Most everyone, even non-believers have heard John 3:16 For God so loved the world, that he gave his only begotten Son, that whosoever believeth in him should not perish, but have everlasting life. Christ came to be the redeemer of lost sinners souls, to all those who would answer the Fathers call.


Particular Redemption

Charles Haddon Spurgeon February 28, 1858

Scripture: Matthew 20:28 From: New Park Street Pulpit Volume 4


Redemption and its Claims by C H Spurgeon

Justification is Free, by God’s Grace, through Christ’s Redemption – Romans 3:24 by Geoff Thomas

The Significance of Genesis 3:15 by Derek Thomas

The Biblical Doctrine of Regeneration (eBook)

Sunday Sermon Series – 09/05/21

Amos 4:12 Therefore thus will I do to you, O Israel: and because I will do  this to you, prepare to meet your God, O Israel.


CONTEXT: Verses 1-5: The husbands of “Samaria” met their wives’ demands for luxury by denying “the poor” justice, and then by taking their land through excessive taxation and usury. These wealthy women (“cows of Bashan”), were in turn using their wealth to enrich themselves rather than to help the needy, unaware that they were “fattening” themselves for the slaughter of God’s devastating judgment. Verses 6-11: Past warnings were futile, a fact repeatedly emphasized by “Yet you have not returned to Me” (verses 6, 8-11). Before confronting sinners in final judgment, God has often used drastic measures, in this case, famine (4:6), drought (4:7-8), the devastation of crops (4:9), plague (4:10, and warfare (4:10); in an effort to get people’s attention and bring them to repentance. Still, Israel would not return to Him. Every person must “prepare to meet … God”, either as loving father or as divine Judge (Heb. 10:31; Rev. 20:15). 1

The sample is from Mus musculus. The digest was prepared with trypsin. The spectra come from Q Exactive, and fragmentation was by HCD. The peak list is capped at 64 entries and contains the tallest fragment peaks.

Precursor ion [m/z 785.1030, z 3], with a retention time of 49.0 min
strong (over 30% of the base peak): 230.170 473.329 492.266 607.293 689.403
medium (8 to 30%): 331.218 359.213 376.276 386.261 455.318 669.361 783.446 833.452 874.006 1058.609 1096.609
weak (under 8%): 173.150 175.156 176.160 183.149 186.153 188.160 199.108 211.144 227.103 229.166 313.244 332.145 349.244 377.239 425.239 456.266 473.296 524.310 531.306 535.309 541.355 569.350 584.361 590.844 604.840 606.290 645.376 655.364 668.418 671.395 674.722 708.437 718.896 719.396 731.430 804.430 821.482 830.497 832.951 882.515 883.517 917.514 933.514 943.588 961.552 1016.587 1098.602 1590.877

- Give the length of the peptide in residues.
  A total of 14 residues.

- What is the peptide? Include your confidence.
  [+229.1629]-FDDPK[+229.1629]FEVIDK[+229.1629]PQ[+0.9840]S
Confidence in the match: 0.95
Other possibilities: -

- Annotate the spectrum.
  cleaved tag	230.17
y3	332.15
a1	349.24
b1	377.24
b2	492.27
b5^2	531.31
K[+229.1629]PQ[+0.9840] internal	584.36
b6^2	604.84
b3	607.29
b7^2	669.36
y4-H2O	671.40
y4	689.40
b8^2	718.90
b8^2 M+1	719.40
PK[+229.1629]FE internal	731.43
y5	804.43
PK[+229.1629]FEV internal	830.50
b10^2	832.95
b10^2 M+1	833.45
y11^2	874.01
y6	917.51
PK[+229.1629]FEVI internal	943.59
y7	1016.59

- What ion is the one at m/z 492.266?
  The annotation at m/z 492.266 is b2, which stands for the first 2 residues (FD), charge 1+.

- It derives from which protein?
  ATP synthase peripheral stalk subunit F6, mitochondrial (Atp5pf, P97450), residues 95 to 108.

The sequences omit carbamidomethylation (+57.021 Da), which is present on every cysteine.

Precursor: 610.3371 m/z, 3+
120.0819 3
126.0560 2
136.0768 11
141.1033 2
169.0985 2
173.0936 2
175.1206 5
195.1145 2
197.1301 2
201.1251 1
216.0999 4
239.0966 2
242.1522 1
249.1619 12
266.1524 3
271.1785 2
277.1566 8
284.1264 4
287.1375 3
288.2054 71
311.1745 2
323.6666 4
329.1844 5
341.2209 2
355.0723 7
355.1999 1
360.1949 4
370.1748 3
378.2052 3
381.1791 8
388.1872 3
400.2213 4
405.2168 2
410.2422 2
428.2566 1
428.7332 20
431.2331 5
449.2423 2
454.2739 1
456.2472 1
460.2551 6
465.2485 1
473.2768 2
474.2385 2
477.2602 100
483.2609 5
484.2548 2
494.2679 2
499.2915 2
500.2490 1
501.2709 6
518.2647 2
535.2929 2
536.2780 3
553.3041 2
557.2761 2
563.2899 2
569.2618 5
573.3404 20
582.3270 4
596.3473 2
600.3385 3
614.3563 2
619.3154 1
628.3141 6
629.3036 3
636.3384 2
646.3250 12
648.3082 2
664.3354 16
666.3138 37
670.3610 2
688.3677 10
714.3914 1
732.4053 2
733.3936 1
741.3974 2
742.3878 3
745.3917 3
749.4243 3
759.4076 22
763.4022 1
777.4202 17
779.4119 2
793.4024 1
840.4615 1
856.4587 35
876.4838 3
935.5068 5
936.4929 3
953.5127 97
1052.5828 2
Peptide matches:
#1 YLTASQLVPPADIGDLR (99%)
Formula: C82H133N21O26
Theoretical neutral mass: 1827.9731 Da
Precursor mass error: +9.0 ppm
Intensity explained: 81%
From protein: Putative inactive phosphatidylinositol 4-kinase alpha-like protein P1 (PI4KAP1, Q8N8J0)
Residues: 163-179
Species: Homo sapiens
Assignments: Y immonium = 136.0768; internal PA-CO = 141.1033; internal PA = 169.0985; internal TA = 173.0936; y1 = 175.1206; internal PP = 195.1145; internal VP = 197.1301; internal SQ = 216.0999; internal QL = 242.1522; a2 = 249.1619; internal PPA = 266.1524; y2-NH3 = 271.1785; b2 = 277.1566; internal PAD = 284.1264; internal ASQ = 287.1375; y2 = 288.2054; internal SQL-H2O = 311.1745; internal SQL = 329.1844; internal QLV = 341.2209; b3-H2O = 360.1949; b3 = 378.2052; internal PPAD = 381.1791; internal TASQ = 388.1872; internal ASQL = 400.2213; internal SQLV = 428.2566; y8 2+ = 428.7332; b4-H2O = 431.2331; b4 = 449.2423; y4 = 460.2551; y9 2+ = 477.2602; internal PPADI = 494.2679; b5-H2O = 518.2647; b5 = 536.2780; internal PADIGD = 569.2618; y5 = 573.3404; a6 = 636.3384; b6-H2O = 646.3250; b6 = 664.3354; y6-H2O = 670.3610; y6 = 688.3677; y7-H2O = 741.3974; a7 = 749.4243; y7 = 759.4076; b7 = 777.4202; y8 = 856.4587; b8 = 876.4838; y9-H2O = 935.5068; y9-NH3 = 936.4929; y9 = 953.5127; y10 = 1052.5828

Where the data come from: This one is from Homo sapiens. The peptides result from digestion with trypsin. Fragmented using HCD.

Out text today v.12 (KJV w/Strong’s):

Therefore thus will I do unto thee, O Israel: and because I will do this unto thee, prepare to meet thy God, Israel.


Prepare to Meet Thy God

Charles Haddon Spurgeon, March 27, 1870

Scripture: Amos 4:12 From: Metropolitan Tabernacle Pulpit Volume 16

1 From Discover Book of the Bible

Sunday Sermon Series – Forgiveness in an Age of Rage

5 Science-Based Ways to Break the Cycle of Rage Attacks | Psychology Today  Ireland

The Cambridge Dictionary defines Rage as (a period of) extreme or violent anger. It is easy to see this in everyday life with road rage, unbridled vulgar shouting in public places, and violence in our streets. Then there is our pampered youth; they have things called rage rooms, and scream clubs whatever they can be on campuses today.

For many it is becoming harder to act in a Godly manner to the constant ungodly actions around us. Yet that is exactly what God calls us to do, be like Christ. I have said it many times and will repeat it again here, that does not mean being a pushover a carpet for the world to trample on. In reading the Whole Counsel of God you will realize that was not Jesus. He led the life He was called to live, and was very outspoken (Dogmatic) about it. Calling out sin and sinners, but doing so in a kind and forgiving manner.

Today’s sermon from John MacArthur dated back in 2017 and may be more relevant today than when it was preached.


Forgiveness in an Age of Rage

Sunday Sermon Series – Walking

Do we think walking with God can do us any hurt? Did we ever hear any cry out on their deathbed that they have been too holy, that they have prayed too much, or walked with God too much? No, that which has cut them to the heart has been this, that they have not walked more closely with God; they have wrung their hand and torn their hair to think that they have been so bewitched with the pleasures of the world. Close walking with God will make our enemy (death) be at peace with us.

Thomas Watson


Walking With God

by George Whitefield (1714-1770)

Genesis 5:24 –  “And Enoch walked with God: and he was not; for God took him.”





Walk in Love: 32 Sermons on Ephesians 5 – Thomas Manton